Not Child's Play - Revisioning Theatre Practice to Accomodate Parenting

Anana Rydvald leading a mask workshop for Imago Theatre’s ARTISTA program

Anana Rydvald leading a mask workshop for Imago Theatre’s ARTISTA program

When we head to work, there’s a pressure to leave our family behind at home. A separation between the two realms. But for theatre artists who don’t work a standard 9-5 it is trickier to juggle work and parenting. I have conducted a professional phone call with the Banff Centre whilst being engaged in the highly unprofessional situation of tending to my child on the toilet and I know this scene is common for many working artist parents.

Yes, it is possible to have children and work in theatre, but it’s not bloody easy. It relies on a village made up of a network of friends and family and an understanding theatre community. Structurally, there’s room for change in English theatre practice. Tech week is brutal for all concerned but particularly for parents. The traditional low and irregular pay for theatre artists combined with the all-consuming demands of our practice also makes parenting a challenge. Residencies are usually a place for parents to get away from their kids and create work but what if you want to take your kid with you? Can you factor in child care costs as part of your grant application to funding bodies? (the answer for individual artists is yes, according to the Canada Council, more on this later) If individual artists can include child care costs in their budgets, can an established theatre company include the same costs in their grant applications?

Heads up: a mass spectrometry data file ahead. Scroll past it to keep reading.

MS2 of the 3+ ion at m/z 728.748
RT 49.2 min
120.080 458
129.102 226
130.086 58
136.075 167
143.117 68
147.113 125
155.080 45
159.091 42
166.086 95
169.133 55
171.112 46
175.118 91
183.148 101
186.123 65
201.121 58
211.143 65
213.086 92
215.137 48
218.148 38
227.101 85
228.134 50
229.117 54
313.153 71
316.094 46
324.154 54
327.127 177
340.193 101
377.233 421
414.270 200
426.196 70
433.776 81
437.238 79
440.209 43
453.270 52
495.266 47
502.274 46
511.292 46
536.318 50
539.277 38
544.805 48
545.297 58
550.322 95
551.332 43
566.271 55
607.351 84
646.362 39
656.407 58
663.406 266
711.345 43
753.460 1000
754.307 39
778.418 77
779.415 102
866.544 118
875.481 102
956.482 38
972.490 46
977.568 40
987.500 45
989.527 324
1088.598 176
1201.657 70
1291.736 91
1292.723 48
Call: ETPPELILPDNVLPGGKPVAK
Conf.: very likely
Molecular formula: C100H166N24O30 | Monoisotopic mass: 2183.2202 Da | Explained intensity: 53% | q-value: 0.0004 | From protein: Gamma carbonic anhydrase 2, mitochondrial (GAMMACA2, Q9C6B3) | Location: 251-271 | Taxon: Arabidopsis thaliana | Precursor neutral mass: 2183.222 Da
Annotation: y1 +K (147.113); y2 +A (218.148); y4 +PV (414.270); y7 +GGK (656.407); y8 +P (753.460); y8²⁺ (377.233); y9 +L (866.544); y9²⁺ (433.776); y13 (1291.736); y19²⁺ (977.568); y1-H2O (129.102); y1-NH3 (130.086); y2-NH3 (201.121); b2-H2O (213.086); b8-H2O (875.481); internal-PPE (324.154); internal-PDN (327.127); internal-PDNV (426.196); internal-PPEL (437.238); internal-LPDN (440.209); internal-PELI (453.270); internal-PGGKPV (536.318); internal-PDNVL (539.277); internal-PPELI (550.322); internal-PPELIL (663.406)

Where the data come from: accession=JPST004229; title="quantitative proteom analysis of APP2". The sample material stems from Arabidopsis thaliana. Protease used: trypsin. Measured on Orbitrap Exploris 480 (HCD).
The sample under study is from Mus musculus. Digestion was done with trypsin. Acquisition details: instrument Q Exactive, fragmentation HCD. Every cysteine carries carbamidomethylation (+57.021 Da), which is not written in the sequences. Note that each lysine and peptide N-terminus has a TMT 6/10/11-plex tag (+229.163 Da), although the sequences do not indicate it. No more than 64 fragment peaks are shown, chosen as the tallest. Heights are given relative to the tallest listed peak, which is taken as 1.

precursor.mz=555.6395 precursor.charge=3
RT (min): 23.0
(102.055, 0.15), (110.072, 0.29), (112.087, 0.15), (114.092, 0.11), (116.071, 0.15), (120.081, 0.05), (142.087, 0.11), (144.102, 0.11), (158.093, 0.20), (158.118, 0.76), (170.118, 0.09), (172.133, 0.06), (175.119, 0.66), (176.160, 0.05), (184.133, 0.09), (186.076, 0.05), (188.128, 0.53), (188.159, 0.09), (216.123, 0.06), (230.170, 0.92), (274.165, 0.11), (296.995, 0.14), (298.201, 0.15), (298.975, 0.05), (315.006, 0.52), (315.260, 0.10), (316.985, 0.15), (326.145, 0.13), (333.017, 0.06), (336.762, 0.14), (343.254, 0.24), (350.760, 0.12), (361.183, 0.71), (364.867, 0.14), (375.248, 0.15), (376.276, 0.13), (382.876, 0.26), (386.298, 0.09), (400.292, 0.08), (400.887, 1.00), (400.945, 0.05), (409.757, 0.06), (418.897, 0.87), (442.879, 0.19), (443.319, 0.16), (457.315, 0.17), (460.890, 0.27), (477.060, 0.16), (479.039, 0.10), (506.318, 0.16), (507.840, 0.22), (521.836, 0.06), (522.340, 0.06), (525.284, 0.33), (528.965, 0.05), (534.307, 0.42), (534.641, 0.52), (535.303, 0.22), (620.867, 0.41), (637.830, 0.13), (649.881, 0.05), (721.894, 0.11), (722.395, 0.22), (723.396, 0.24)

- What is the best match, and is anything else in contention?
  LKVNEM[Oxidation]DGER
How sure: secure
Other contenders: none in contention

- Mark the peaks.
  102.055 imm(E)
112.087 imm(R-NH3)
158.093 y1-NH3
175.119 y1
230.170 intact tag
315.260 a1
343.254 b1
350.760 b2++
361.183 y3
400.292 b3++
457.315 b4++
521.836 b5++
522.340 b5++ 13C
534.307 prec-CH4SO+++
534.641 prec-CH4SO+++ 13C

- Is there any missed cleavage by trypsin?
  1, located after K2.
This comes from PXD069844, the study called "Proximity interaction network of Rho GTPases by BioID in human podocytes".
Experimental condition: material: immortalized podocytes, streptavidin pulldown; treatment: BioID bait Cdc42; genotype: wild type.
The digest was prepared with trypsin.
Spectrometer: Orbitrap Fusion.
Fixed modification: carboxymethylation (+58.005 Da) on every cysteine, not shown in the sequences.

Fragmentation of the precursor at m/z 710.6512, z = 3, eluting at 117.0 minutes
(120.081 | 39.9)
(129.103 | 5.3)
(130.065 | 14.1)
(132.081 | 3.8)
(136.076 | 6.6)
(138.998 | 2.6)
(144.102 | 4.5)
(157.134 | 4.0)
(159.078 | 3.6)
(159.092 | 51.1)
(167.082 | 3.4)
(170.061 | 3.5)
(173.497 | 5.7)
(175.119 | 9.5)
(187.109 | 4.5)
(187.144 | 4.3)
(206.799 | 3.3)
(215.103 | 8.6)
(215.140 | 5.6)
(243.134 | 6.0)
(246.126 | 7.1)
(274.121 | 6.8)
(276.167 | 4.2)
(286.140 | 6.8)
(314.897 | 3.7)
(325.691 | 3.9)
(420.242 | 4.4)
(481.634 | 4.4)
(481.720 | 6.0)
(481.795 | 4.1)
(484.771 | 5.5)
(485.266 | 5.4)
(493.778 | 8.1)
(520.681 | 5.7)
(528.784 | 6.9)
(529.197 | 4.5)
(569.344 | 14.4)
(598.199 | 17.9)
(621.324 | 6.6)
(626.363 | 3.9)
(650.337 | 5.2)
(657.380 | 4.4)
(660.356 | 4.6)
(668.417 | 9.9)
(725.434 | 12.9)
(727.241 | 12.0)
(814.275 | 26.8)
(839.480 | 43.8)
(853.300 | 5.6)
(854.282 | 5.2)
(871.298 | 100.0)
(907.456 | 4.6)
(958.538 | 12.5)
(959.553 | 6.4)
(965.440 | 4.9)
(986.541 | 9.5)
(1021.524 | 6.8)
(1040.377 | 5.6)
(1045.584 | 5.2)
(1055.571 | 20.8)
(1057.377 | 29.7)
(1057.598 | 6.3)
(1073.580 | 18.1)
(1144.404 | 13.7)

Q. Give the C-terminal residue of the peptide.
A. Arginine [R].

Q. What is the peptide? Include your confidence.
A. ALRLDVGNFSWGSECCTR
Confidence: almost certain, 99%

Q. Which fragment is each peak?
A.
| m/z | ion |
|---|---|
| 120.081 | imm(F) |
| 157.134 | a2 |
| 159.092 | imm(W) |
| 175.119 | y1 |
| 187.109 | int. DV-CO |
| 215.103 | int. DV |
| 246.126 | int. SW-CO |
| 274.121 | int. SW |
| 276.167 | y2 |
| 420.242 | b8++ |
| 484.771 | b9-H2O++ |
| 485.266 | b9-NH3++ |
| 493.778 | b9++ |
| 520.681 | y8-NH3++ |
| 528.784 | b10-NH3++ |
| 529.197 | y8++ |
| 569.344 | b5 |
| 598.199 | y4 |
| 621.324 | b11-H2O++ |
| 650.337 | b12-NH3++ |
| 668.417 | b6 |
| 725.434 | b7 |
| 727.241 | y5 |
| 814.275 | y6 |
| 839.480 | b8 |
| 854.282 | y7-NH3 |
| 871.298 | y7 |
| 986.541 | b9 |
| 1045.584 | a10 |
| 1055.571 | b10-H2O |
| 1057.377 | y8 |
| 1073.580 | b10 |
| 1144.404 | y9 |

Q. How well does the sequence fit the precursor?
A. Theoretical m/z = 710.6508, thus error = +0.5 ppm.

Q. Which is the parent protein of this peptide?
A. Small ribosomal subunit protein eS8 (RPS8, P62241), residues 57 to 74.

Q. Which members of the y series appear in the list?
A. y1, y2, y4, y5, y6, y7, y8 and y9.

I asked mothers and fathers in the English Montreal theatre community (actors, directors, stage managers, technicians, designers) to share the challenges they face as theatre artists and parents, and also suggest ways that our practice can better accommodate parents.

Left holding the baby

Being away from children is the common challenge, along with finding – and affording – childcare. Parents’ schedules aren’t as flexible as non-parents. For children young enough to be in daycare, we are fortunate in Quebec to have subsidized daycare (although this seems to be under threat every election period). Sabrina Miller, a set and costume designer and mother to three kids, credits living in Quebec for her ability to return to a career in theatre after a five year break to have her children. “Thank god we have affordable daycare here. Otherwise I wouldn’t earn enough to justify sending my kids to daycare.” (We marvelled at how our parenting colleagues in Toronto and Vancouver do it).